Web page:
Michael J. Fosina, FACHE, president, NewYork-Presbyterian Lawrence Hospital, Bronxville, N.Y., and senior vice president, NewYork-Presbyterian, New York, assumes office March 21 as Chairman of the American College of Healthcare Executives at the annual Council of Regents Meeting during the 63rd Congress on Healthcare Leadership in Chicago.
In his role as Chairman, Fosina looks forward to helping ACHE in its efforts to add value for early careerists, engaging senior executives to mentor the next generation of leaders and examining the role we play in an international context.
What attracted you to the healthcare management field?
During my first semester at the Columbia University Mailman School of Public Health, I took a class in hospital administration, and I became completely fascinated by the field. The challenges, the ongoing changes, and the goal to improve the health status of the local community—and to truly be a trusted member of the community—fascinated me, and still does.
What was your goal when you began your career in health management?
I always knew I wanted to be the president of a hospital to advance care for patients, but I knew I had a lot to learn about the field, such as how hospitals operate, how to manage physician relationships and how our institution can affect the community, specifically its overall health.
Early in my career, I worked in different departments throughout the hospital, especially in those with which I was least familiar. As I moved from department to department, which the executive team supported, I learned a great deal about leadership. For example, each time you work in a new department, you have to assume a different style of leadership.
How has ACHE contributed to your success?
ACHE has contributed tremendously to my success and career. Steven J. Corwin, MD, the current president and CEO of NewYork-Presbyterian, encouraged me to join. I took his advice, and for the past 20 years, I have benefited greatly from the educational opportunities ACHE has provided.
The programs, products and services ACHE offers keep me current on trends and the direction of the field, and I tap into the wealth of knowledge of the many friends I have met. This network allows me to learn about what someone else is going through, which helps me to think about how I can bring that knowledge back to my own organization. I am grateful for ACHE.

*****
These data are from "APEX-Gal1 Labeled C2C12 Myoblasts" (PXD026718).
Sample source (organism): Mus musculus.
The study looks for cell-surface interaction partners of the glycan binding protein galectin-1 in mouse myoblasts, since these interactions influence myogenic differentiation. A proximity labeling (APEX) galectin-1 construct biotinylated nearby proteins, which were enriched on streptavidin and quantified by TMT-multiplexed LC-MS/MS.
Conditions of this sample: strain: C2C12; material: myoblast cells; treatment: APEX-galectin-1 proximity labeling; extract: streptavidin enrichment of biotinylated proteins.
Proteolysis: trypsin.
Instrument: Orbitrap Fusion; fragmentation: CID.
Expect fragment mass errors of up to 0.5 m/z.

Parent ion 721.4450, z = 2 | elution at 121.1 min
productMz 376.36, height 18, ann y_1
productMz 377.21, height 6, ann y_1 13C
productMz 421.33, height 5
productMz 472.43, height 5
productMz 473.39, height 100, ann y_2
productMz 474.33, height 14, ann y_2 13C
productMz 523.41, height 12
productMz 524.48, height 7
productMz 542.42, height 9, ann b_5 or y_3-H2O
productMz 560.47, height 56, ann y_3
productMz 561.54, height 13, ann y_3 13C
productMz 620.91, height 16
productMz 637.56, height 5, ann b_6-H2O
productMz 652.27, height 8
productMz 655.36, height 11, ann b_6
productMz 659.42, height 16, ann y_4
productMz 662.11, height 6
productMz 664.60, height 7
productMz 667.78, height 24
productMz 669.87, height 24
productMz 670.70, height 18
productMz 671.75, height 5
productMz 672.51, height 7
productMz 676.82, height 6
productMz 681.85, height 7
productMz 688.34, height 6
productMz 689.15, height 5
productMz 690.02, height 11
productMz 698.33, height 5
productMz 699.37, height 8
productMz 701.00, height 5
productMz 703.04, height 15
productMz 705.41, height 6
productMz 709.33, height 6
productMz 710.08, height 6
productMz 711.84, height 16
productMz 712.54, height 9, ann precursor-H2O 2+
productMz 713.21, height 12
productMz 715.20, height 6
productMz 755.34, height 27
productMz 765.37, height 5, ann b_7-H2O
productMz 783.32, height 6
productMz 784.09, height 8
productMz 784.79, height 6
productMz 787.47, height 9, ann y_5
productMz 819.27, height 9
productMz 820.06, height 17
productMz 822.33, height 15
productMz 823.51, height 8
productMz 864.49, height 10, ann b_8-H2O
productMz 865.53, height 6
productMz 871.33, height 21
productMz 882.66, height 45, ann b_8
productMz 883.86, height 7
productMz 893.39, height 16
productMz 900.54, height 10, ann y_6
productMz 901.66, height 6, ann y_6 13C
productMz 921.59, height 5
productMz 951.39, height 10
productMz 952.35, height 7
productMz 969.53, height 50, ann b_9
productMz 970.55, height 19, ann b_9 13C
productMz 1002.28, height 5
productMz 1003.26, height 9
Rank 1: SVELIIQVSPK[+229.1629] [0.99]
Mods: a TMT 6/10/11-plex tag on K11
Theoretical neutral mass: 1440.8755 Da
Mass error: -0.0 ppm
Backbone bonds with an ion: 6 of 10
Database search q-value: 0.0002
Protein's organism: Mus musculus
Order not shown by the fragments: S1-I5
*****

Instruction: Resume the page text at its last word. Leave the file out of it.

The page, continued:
What challenges are you facing?
This is a complex business, and change happens fast. Revenues are tight, and external factors outside of our control put pressure on our organizations to do more to help our communities with socioeconomic issues like housing and education. These things affect the health of the community you serve.
A few of the challenges hospitals face today are: how we address issues for which we receive no funding; how we improve the health status of our community and resolve current disparities in healthcare and health coverage; and how we work with legislators to help solve issues with education and housing that impact health.
How have you seen the healthcare management field change?
Reimbursement has changed and affected how we manage care. We are now seeing reimbursement for value-based purchasing as the healthcare field shifts from volume to value. Our goal now is to manage the continuum of care, not just individual episodes of care. We want to prevent readmissions, be consumer-centric and care for patients in a more cost-efficient manner.
We also are moving into an age of digital technology that will allow us to keep patients from returning to the hospital by monitoring their care remotely over the long term.
How do you expect the field to change in the future?
We are going to experience more advances in pharmaceuticals, biologics, automation, digital care and medical technology. In addition, the use of artificial intelligence, imaging, diagnostic testing and technology-enabled doctor-to-patient interactions will progress. It is going to change how we do business and move forward. We also are seeing more of a shift from inpatient to outpatient procedures. That change means there is going to be more access to care and a greater need for more communication and collaboration between providers. That is going to be critical.